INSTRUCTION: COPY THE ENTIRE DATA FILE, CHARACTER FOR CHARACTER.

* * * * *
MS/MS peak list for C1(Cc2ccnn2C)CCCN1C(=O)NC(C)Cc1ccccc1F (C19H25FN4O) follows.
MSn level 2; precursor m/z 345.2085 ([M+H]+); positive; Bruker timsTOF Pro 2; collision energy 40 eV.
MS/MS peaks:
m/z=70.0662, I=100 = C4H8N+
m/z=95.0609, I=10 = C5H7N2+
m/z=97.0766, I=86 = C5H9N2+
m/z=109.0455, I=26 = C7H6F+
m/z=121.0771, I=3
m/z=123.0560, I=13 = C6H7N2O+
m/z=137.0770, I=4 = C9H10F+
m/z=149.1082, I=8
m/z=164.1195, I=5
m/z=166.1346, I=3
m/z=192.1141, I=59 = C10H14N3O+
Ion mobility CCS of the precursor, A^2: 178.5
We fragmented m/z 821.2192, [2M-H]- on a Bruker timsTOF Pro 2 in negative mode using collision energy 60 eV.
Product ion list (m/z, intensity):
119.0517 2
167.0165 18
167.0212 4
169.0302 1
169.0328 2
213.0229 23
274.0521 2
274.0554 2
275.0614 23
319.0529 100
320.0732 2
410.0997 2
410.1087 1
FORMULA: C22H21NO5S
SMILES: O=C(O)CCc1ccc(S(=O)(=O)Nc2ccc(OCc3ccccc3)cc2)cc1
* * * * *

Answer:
MS/MS peak list for C1(Cc2ccnn2C)CCCN1C(=O)NC(C)Cc1ccccc1F (C19H25FN4O) follows.
MSn level 2; precursor m/z 345.2085 ([M+H]+); positive; Bruker timsTOF Pro 2; collision energy 40 eV.
MS/MS peaks:
m/z=70.0662, I=100 = C4H8N+
m/z=95.0609, I=10 = C5H7N2+
m/z=97.0766, I=86 = C5H9N2+
m/z=109.0455, I=26 = C7H6F+
m/z=121.0771, I=3
m/z=123.0560, I=13 = C6H7N2O+
m/z=137.0770, I=4 = C9H10F+
m/z=149.1082, I=8
m/z=164.1195, I=5
m/z=166.1346, I=3
m/z=192.1141, I=59 = C10H14N3O+
Ion mobility CCS of the precursor, A^2: 178.5
We fragmented m/z 821.2192, [2M-H]- on a Bruker timsTOF Pro 2 in negative mode using collision energy 60 eV.
Product ion list (m/z, intensity):
119.0517 2
167.0165 18
167.0212 4
169.0302 1
169.0328 2
213.0229 23
274.0521 2
274.0554 2
275.0614 23
319.0529 100
320.0732 2
410.0997 2
410.1087 1
FORMULA: C22H21NO5S
SMILES: O=C(O)CCc1ccc(S(=O)(=O)Nc2ccc(OCc3ccccc3)cc2)cc1